74	their defaults after the cache fills though.
76	Stochastic multiqueue (smq)
77	---------------------------
79	This policy is the default.
81	The stochastic multi-queue (smq) policy addresses some of the problems
82	with the multiqueue (mq) policy.
84	The smq policy (vs mq) offers the promise of less memory utilization,
85	improved performance and increased adaptability in the face of changing
86	workloads.  SMQ also does not have any cumbersome tuning knobs.
88	Users may switch from "mq" to "smq" simply by appropriately reloading a
89	DM table that is using the cache target.  Doing so will cause all of the
90	mq policy's hints to be dropped.  Also, performance of the cache may
91	degrade slightly until smq recalculates the origin device's hotspots
92	that should be cached.
94	Memory usage:
95	The mq policy uses a lot of memory; 88 bytes per cache block on a 64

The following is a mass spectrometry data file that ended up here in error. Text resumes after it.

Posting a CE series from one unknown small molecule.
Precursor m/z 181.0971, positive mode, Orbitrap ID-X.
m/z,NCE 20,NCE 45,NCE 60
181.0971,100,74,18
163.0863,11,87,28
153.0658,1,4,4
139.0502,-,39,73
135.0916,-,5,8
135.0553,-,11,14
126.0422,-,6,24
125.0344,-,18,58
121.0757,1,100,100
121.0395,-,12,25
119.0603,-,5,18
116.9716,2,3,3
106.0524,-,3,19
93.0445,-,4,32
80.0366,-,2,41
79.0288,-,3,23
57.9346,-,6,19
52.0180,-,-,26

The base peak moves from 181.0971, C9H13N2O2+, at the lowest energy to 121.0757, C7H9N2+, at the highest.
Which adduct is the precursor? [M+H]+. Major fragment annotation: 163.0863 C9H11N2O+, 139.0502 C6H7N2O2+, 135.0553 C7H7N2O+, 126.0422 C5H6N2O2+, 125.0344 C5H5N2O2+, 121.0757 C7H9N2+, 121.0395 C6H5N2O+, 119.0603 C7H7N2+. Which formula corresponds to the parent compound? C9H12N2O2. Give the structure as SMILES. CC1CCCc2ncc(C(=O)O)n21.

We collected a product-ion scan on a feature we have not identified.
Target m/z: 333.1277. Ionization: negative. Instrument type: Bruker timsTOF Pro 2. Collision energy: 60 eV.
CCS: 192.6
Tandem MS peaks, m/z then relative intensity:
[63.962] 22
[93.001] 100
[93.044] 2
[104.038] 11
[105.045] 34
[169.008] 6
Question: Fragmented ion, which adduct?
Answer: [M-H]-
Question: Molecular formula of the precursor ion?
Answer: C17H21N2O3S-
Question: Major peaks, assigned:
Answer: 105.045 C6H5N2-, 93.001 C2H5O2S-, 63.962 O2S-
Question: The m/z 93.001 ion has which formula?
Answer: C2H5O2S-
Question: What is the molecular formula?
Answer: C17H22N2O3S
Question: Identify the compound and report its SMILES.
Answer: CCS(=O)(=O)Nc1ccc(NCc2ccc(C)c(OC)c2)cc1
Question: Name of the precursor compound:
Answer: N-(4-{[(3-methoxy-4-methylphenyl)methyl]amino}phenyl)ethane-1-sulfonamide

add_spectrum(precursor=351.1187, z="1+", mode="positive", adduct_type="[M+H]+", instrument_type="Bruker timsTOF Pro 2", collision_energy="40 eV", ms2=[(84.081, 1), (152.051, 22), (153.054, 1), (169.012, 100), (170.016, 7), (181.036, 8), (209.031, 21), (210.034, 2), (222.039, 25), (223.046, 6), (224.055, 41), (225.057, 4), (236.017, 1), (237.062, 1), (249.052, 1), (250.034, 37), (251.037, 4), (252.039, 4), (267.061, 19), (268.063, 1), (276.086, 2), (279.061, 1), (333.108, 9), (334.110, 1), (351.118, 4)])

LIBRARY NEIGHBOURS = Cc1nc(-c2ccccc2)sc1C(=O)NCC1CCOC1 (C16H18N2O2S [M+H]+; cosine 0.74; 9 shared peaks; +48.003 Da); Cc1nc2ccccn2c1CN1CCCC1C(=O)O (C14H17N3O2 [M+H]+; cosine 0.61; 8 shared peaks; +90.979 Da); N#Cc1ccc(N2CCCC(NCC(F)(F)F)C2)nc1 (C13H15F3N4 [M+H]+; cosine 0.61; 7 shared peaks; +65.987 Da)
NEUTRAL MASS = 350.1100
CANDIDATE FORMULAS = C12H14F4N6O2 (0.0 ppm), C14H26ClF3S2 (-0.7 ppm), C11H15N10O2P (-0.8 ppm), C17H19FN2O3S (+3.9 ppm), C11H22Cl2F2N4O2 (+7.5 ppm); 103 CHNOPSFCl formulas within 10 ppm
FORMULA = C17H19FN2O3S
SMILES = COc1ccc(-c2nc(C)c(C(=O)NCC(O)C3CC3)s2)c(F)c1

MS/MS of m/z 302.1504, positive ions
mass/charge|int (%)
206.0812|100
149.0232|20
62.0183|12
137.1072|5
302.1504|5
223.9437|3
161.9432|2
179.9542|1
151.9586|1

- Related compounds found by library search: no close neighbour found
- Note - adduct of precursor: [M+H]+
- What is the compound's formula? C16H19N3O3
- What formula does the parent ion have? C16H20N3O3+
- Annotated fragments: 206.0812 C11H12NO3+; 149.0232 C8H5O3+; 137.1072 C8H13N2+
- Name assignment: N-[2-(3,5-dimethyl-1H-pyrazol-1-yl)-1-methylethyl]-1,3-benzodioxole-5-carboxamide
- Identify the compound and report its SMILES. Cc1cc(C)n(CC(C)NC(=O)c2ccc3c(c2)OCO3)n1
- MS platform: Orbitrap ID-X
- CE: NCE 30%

96	bit machine.
98	SMQ uses 28bit indexes to implement it's data structures rather than
99	pointers.  It avoids storing an explicit hit count for each block.  It
100	has a 'hotspot' queue rather than a pre cache which uses a quarter of
101	the entries (each hotspot block covers a larger area than a single
102	cache block).
104	All these mean smq uses ~25bytes per cache block.  Still a lot of
105	memory, but a substantial improvement nontheless.
107	Level balancing:
108	MQ places entries in different levels of the multiqueue structures
109	based on their hit count (~ln(hit count)).  This means the bottom
110	levels generally have the most entries, and the top ones have very
111	few.  Having unbalanced levels like this reduces the efficacy of the
112	multiqueue.
114	SMQ does not maintain a hit count, instead it swaps hit entries with
115	the least recently used entry from the level above.  The over all
116	ordering being a side effect of this stochastic process.  With this